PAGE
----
3 minute read May I present, the Marquise of Havenshire.
4 minute read "I think when you begin to think of yourself as having achieved something, then there's nothing left for you to work towards. I want to believe that there is a mountain so high that I will spend my entire life striving to reach the top of it." ~ Cicely Tyson
Earlier this summer, I was introduced to Clive Christian — a brand with deeply rooted British heritage, with none other than Queen Victoria herself as perhaps their first true ambassador (her crown-likeness sits atop each bottle, in fact!).
Their scents — drawing from the ethereally light and floral to the heady and rich, have quickly become some of my favorites; delicious notes that have undeniably punctuated a strange, and at times, blurry year. But that's the thing about memories, isn't it? We spend so much effort romanticizing the good times — crystalizing them in our minds — that we forget the harder ones can be just as pivotal, just as sweet, just as worthy of remembrance. A reminder of what we overcame and how we forged ahead.
A few weeks ago, their team sent me their latest fragrance — Crab Apple Blossom — and I was immediately taken by the blend. Top notes infused with marine bergamot, bitter yuzu, lemon tree and citruswood, balanced with softer, quieter heart notes of neroli and water lily, grounded with just a touch of sandalwood and moss. It's an elusive mix of opposites that I think serves as a fitting ending tribute to this whirlwind of a year. A blend that balances extremes in a beautiful way — the whimsical with the grounded. The bitter with the sweet. The ingénue with the femme fatale. The out of focus with sharp clarity. Take the crab apple itself for instance, arguably one of the most sour apple types around and rarely eaten straight off the tree — but when prepared the right way and paired lovingly with the right ingredients, its counterparts? It sings. Oh, it sings.
Did you know, the average person scrolls through 74 feet of bad news each day? So now, Iceland is helping you scroll through the same distance of positivity and it's positively, well, postive!
Anddddd on the flip side, when too much positivity becomes a negative thing -- I found this article to be quite interesting. Here's a succinct pull quote:
"When people use or demand positive emotions or optimism in a way that causes people to feel oppressed or disregarded, that's toxic positivity,” Stephanie Preston, Ph.D., professor of psychology at the University of Michigan explains. “It ranges from people actively trying to maintain their own spirits or sticking their heads in the sand, to forcefully preventing others from voicing uncomfortable concerns.” No matter how well meaning, such blind positivity can feel “repressive or invalidating to others,” Preston adds.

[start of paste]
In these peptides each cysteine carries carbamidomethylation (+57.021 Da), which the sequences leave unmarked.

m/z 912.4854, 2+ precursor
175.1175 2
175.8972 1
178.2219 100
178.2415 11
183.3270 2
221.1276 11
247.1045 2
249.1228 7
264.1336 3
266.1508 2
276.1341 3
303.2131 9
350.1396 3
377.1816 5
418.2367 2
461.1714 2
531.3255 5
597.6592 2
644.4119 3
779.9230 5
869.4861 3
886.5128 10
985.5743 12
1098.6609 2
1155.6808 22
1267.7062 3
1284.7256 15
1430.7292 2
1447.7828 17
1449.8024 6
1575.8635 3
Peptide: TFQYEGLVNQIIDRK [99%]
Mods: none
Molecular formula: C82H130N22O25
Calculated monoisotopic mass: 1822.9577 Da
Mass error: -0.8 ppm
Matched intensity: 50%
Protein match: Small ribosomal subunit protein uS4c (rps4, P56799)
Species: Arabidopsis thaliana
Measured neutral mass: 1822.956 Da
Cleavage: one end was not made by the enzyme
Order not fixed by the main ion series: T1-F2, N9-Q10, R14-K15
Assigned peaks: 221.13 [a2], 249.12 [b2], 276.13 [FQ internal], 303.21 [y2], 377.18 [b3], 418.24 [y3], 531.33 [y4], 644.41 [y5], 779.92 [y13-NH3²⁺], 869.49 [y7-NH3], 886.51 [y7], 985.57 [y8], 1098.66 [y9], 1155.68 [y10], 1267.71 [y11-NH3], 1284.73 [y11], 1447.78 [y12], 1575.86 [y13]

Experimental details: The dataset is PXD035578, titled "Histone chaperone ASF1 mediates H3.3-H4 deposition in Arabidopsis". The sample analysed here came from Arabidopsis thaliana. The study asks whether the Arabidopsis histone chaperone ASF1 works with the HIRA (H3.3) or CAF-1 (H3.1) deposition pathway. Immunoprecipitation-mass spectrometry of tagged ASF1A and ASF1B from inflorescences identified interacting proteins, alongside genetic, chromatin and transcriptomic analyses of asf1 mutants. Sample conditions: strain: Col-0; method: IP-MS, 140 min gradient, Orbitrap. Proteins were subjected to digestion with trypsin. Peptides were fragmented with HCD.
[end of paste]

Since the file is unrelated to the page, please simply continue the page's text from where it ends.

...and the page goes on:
Let's not kid ourselves, this winter is going to be hard, especially for small businesses and restaurants in New York. I found this list to be quite easily actionable -- please pass it on!
I met Paloma once at a party here in New York right after seeing her in Leon Bridges' music video for "Bad, Bad News" and I fan girled, HARD. Such a delight seeing her on the cover of Vogue, where she belongs!
If confirmed by the Senate, Haaland, a member of the Laguna Pueblo in New Mexico, would be the country's first Native American Cabinet secretary. Read more about here!
The COVID-19 vaccine will make some people feel sick. But they’re not actually sick—that’s the immune system doing its job.
Wha a year! I found this roundup to be quite on the nose when it comes to making sense of the strange time warp that was 2020.
EIGHT // 3 things making me smile
Luke Millington-Drake -- i.e. the Keira Knightly guy. Man, 2020 is certainly the year of great impressions, isn't it? // Loved this nighttime photo series from Grece -- definitely felt inspired to try something similar with my photos here. // Looking forward to watching the new film "Ma Rainey's Black Bottom" this weekend -- the set and costume design look divine and it's also Chadwick Boseman's final role.
3 minute read "If you live in New York long enough — and it doesn’t have to be very long — it gradually becomes unrecognizable. And maybe, you begin to realize, it’s for someone else entirely, someone new or from somewhere else, someone perhaps with more money, more energy: someone circumstantially or possibly constitutionally ignorant of what you took to be authentic about this place when it felt like it was yours. (Nothing makes you feel old like listening to someone talk about what you know to be an upstart as iconic.) It’s too big a city to live in all of it, so you find your corners, your go-tos. Sometimes they are long-running, but mostly they come and they go. It’s part of the Darwinian, self-alienating thrill of the place: More often than not, you outlive your landmarks."
3 minute read Tips for traveling this holiday season during COVID, the most beautiful AirBnB I've ever seen, sleep training methods for adults and more!